On May 8th the New York Times headlined the article, Hospital Billing Varies Widely, Government Data Shows. For Democrats, further evidence that hospitals continue to use their market prowess to gouge the poor and uninsured. For Republicans, further evidence that the Affordable Care Act is failing miserably in controlling costs and empowering consumers. For news reporters, fodder for controversial content. For anyone who has worked in healthcare for any meaningful time – a BIG YAWN (see also, Pick a Price, Any Price, addressing this phenomenon from a Consumer-Driven Healthcare perspective).
It’s not just a non-story but a very old and very tired non-story as well. The cause and effect relationship between the cost of resources that go into delivering care at hospitals and the established charges for that care (i.e, the hospital charge master) bears a weakly causal relationship at best. That reality is a result of the Medicare reimbursement methodology (and, in turn, other governmental programs – e.g., Medicaid – as well as commercial insurers largely adopting very similar approaches).
Healthcare reimbursement in the US is a long and complicated story and one that, from a financial perspective, has seen many winners and many losers – neither of which group represents the individuals that are supposed to benefit from healthcare: the patients. If I can try to sum up the experience of the past half century it would be that effort upon effort has been made to develop systems that fairly reimburse healthcare providers for their costs plus a profit (or income, as it were for the individual).
There are two major problems with cost-based reimbursement: the first is the ability to prospectively allocate overhead costs in a logically consistent manner for a production model that is extremely complicated and constantly changing; the second (and a by-product of the first) is the faulty logic that holds historical production/cost relationships are reasonable predictors of future costs, which belies the effects of innovation, efficiency and productivity improvements.
So why am I jumping on the bandwagon to beat a dead horse. Because I believe the media attention focused on the wide variability in hospital pricing is symptomatic of a much bigger challenge we have in healthcare delivery – and in turn, healthcare public policy: that is, transparency. And in an age of electronic information enlightenment, the public policy issues surrounding transparency both transcend and go well beyond healthcare.
Take for example the two current scandals adding more paralysis to an already ineffective government in DC (as if that were possible). In the first, the IRS appears to have selectively targeted 501(c)(4) applications based, at least in part, upon political motivations. In the second, the Justice Department secretly obtained phone records of AP reporters last year stemming from concerns over national security leaks. Information is power – and power easily abused, particularly when the stakes are high as in politics.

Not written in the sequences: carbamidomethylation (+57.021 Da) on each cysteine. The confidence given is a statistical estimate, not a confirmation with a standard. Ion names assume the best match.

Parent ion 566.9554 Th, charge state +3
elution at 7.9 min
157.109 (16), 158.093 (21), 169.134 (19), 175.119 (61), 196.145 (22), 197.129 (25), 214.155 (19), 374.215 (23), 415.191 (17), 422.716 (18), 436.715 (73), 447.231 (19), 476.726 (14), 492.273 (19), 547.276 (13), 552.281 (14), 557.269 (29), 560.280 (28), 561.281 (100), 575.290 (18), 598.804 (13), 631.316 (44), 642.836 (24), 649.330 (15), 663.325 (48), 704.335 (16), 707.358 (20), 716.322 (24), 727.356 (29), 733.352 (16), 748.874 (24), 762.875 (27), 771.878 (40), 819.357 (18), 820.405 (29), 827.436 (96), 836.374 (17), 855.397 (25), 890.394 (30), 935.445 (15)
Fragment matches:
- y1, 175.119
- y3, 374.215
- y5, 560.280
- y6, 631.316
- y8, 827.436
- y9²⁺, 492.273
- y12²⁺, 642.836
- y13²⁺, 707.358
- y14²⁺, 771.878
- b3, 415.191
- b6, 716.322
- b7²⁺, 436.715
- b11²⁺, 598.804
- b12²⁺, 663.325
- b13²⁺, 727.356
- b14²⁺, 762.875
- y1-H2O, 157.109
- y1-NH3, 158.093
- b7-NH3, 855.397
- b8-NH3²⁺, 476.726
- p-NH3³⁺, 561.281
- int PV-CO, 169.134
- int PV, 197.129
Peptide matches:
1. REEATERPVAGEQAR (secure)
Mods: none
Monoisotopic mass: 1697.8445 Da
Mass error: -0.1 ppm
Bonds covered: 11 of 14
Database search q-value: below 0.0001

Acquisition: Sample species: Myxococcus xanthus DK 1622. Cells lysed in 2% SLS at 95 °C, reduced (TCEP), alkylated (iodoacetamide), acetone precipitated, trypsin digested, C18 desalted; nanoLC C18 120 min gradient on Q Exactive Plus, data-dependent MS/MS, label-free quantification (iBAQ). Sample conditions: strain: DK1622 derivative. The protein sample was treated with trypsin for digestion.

The term, transparency, calls up thoughts of truth, honesty, candid, forthright – all terms that are generally consistent with values espoused by the better parts of our nature. So it is a difficult reconciliation that the promotion (or abuse) of transparency can lead to information ending up in the hands of those for whom it was never intended. In other words, as the recording, storage and sharing of electronic information proliferates transparency and privacy are going to increasingly become public policy enemies.
And other than issues of national security nowhere is this confrontation already more acute than in healthcare. Concern over patient privacy has long been one of the primary obstacles to IT adoption in healthcare, and right that it should be. What is more private than our individual health records? But the knife cuts both ways as we know. Under our legal system, quite often the right of privacy is abused as a faux obstacle impeding transparency. This is often manifested in healthcare as over charging third-party payers for services and care not actually provided.
A common theme of the Affordable Care Act is the promotion of transparency with particular emphasis in two areas: patient outcomes and cost data. While the latter faces allocation methodologies and consistency challenges, the former faces the additional challenge of subjectivity in establishing measurements. These are challenges that absolutely must be overcome.
Transparency in healthcare is a necessary prerequisite to patient empowerment, which has the potential to drive organic performance improvement that doesn’t come at the cost of additional regulatory oversight. Transparency is also a prerequisite to determining value (i.e., outcomes divided by costs), which is the basis upon which many employers, commercial insurers and governmental programs are developing new healthcare payment models (i.e., payment for value – not volume).
Throughout history strategies of both business and war have often depended upon the advantage gained from having access to information where others do not. Whenever there are two competitors – or world enemies – transparency holds the potential to give an advantage to one over the other. And so as long as the US healthcare delivery system remains positioned someplace between a market-based system and universal system the push for transparency is likely to continue facilitating unintended and undesired consequences.